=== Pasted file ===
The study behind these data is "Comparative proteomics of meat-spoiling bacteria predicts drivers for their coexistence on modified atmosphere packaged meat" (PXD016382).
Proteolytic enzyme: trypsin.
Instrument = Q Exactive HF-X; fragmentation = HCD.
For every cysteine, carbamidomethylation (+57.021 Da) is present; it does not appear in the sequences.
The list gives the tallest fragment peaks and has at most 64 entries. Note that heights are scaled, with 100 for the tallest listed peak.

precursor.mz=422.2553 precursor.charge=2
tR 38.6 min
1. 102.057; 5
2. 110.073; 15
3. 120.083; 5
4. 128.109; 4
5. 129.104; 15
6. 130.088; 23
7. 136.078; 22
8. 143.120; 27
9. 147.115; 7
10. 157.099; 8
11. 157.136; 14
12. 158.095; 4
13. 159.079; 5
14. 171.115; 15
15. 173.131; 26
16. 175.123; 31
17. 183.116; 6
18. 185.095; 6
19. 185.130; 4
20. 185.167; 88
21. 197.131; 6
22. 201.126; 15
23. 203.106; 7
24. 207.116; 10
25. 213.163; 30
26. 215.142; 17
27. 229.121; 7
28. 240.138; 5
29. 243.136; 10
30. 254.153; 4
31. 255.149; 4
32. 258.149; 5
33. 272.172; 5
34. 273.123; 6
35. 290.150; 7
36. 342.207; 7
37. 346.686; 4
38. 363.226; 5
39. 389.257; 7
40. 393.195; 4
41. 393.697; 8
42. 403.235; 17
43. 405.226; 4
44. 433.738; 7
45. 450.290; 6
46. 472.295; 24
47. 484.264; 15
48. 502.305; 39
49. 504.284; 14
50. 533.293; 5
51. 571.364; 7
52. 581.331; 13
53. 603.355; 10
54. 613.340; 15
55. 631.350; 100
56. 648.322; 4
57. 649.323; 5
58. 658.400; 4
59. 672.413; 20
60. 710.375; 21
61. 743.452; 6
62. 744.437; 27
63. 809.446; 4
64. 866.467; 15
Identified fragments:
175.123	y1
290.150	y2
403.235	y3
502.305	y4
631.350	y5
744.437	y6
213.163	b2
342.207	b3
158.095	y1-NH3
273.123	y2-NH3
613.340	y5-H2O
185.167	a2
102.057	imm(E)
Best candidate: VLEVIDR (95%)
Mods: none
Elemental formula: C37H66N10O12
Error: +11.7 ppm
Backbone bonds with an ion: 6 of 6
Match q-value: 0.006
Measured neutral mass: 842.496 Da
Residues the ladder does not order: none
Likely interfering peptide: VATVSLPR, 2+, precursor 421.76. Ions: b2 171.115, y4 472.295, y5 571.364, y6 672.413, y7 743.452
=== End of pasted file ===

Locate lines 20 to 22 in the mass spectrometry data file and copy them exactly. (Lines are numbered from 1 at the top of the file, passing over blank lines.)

13. 159.079; 5
14. 171.115; 15
15. 173.131; 26